October 29, 2007

A Fine Romance

The missionary is not traditionally seen as a “sexy” figure and I don’t quite know how to say this but… the young mothers and young women who come into the clinic are definitely flirting with me.

Of course, pretty much everything they say is in Xhosa. But it turns out that more than just smiles and thumbs-up are universal. So too are embarrassed giggles, blushing faces, and shy smiles, it seems. There’s also the occasional question in halting English – “What is your name?” or “How old are you?” – followed by that universal body language.

Now in English, I’d be my usual debonair and suave self (…) but in Xhosa… well, all I can really manage is, “hello, how are you, I’m fine” or “my name is Jesse.” I can also ask “what is your name?” but I have ask about a dozen times before I get it and I’m only asking so I can find their medical records. So I just sort of return the smile and play with their babies, which only excites more giggles and whispers. (As if they have to whisper – it’s not like I can understand them anyway.) Sometimes when I’m feeling particularly chivalrous, I’ll start speaking to everyone in French (that mostly just consists of calling everyone “mademoiselle” and saying “oui” a lot) I guess just to prove I can speak another language (as if they can tell it’s a different language). When I’m feeling mischievous and have to weigh a patient, I’ll secretly step on the scale or hold onto the weight to make them seem heavier than they are. But I’ve found a woman’s weight doesn’t hold quite the same existential importance here as it does in the U.S. and the women just look at me and wonder why it’s taking so long for me to weigh them.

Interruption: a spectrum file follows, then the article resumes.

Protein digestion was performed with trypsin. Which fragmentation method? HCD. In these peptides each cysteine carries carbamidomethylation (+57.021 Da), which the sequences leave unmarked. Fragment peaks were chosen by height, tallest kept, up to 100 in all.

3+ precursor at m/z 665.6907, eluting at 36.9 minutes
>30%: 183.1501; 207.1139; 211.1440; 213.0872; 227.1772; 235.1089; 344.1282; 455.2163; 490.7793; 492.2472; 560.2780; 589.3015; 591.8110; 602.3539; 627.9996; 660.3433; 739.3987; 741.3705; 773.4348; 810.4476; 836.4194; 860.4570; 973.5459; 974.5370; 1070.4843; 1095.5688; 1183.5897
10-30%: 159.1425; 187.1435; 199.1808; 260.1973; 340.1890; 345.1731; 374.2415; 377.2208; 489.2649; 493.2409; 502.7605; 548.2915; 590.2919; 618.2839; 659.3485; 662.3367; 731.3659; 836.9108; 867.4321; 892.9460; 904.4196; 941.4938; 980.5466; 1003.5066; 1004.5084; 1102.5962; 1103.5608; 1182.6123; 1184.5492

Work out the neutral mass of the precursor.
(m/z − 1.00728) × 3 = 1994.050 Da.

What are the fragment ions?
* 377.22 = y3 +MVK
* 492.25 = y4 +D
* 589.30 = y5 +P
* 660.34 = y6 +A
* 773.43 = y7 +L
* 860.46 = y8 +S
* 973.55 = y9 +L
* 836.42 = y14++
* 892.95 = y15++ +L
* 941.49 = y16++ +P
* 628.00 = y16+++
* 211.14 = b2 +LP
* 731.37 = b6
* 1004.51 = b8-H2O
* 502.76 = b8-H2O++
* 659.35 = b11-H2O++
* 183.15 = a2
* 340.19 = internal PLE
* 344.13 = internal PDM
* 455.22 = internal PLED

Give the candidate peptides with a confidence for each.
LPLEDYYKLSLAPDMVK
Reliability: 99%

It’s sobering when I look at their medical records to see just how much these young women, who are often several years younger than me, have experienced in their lives so far. They are experiences – pregnancy, assault, and, of course, HIV – that have never even touched my life. And yet we’re not all that different, really, just people more or less in the same age bracket playing more or less the same games people our age play all over the world.

I like to think I have fairly “enlightened” views on gender relations and have tried to demonstrate that in Itipini by, for instance, taking on traditional female roles, like getting the water for the clinic and learning to carrying sacks of corn meal on my head. And I’m realizing that my interactions with the young women in the clinic are another opportunity to do the same. I can treat their babies with the love and attention they may not receive from their fathers. I can treat the young women themselves with dignity and respect they may not receive from other males my age. I’ve known generally that in many poor communities there is a dearth of positive male role models. But I often thought such role modeling gifts as I have were primarily for the children. I didn’t realize it could apply to their mothers as well. Being a smiling and welcoming male face may not solve a lot of their problems but it’s something I can do pretty easily.

4 comments:

Naoko said...

good for you.

Anonymous said...

You are doing wonderful things just by smiling and being a caring, very tall, man. -- Jane

Anonymous said...

Jesse--we're ALL in love with your smile! The ministry of presence means sharing all that you are with people. Now, are you flirting with the babies, too?
Meredyth

Anonymous said...

Jesse--we're ALL in love with your smile! The ministry of presence means sharing all that you are with people. Now, are you flirting with the babies, too?
Meredyth